by Velvet Silva
As educators, we strive to give our pupils an environment where they feel confident and comfortable expressing themselves. We understand the importance of interpersonal skills, in and out of the classroom: In order to be successful, students must have good command of verbal and nonverbal communication, as well as the ability to analyze and problem-solve. These “soft skills” are easily transferable to the workplace or other systems.
Engaging in collaborative activities and completing group projects gives students an opportunity to improve those skills. A multidisciplinary thematic unit that is aligned with the College and Career Readiness Standards for Adult Education (CCRSAE) allows students to improve and use transferable skills as they acquire knowledge. What a great way to make numerous academic content connections and strengthen “soft skills.” (Do your students struggle with these skills? Read about Executive Function and some classroom strategies.)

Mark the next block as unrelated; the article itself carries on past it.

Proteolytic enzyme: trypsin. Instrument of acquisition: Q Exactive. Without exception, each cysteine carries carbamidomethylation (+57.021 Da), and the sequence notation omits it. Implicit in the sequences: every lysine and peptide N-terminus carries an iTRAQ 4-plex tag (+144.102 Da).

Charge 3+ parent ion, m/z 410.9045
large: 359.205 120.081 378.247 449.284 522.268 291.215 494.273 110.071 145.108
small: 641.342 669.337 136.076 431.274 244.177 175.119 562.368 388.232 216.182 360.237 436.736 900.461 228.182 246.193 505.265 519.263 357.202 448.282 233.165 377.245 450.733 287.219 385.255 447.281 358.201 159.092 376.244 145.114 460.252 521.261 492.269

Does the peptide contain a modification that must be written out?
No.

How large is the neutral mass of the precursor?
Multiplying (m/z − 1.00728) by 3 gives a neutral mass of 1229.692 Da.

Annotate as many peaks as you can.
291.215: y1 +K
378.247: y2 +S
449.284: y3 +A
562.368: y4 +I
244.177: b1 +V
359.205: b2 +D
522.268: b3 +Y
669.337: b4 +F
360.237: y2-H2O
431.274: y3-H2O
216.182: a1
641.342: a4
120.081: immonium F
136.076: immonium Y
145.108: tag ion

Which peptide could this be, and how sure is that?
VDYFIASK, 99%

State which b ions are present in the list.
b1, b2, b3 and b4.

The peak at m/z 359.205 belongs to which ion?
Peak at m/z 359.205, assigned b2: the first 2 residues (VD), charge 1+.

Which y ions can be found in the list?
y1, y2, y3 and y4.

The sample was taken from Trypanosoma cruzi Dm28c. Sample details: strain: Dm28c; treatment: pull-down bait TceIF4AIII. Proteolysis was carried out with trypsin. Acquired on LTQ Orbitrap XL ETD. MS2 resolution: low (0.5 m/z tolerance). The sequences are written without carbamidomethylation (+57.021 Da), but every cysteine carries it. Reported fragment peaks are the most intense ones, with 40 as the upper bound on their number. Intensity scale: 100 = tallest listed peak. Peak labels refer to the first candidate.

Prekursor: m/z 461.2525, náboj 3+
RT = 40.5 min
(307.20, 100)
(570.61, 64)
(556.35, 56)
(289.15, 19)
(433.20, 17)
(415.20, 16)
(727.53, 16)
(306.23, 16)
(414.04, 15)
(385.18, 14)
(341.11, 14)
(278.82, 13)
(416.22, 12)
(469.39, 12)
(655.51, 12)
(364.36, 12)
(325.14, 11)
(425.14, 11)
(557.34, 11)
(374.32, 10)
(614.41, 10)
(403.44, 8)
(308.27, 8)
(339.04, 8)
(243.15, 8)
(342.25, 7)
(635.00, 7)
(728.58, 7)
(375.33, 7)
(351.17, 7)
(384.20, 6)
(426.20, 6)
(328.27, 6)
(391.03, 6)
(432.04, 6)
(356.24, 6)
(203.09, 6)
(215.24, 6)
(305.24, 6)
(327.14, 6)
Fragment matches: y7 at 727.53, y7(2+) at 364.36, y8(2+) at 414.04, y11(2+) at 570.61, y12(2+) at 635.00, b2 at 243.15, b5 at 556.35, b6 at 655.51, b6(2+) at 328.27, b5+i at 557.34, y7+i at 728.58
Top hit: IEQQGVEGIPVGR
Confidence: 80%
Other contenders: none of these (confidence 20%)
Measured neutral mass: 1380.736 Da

For example, consider a multidisciplinary unit about the environment in which students:
After some further inquiry and reflection, students are prepared for teamwork, which may look like this:
Of course, this is just me brainstorming ideas. I’m sure you have many of your own.
How awesome is it that when we provide rich, meaningful learning opportunities in a safe space, our students make connections and constructively converse about their ideas? They problem-solve and manage their time. They work together to accomplish a common objective. Each member is valued and is responsible for contributing to the group’s success. Completion of their final project and product demonstrates their ability to meet the CCRSAE and shows that they are capable of employing those valuable, transferable skills.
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SABES, the System for Adult Basic Education Support in Massachusetts, promotes high quality adult education services through training, support, and resources that improve the skills and knowledge of practitioners and strengthen programs.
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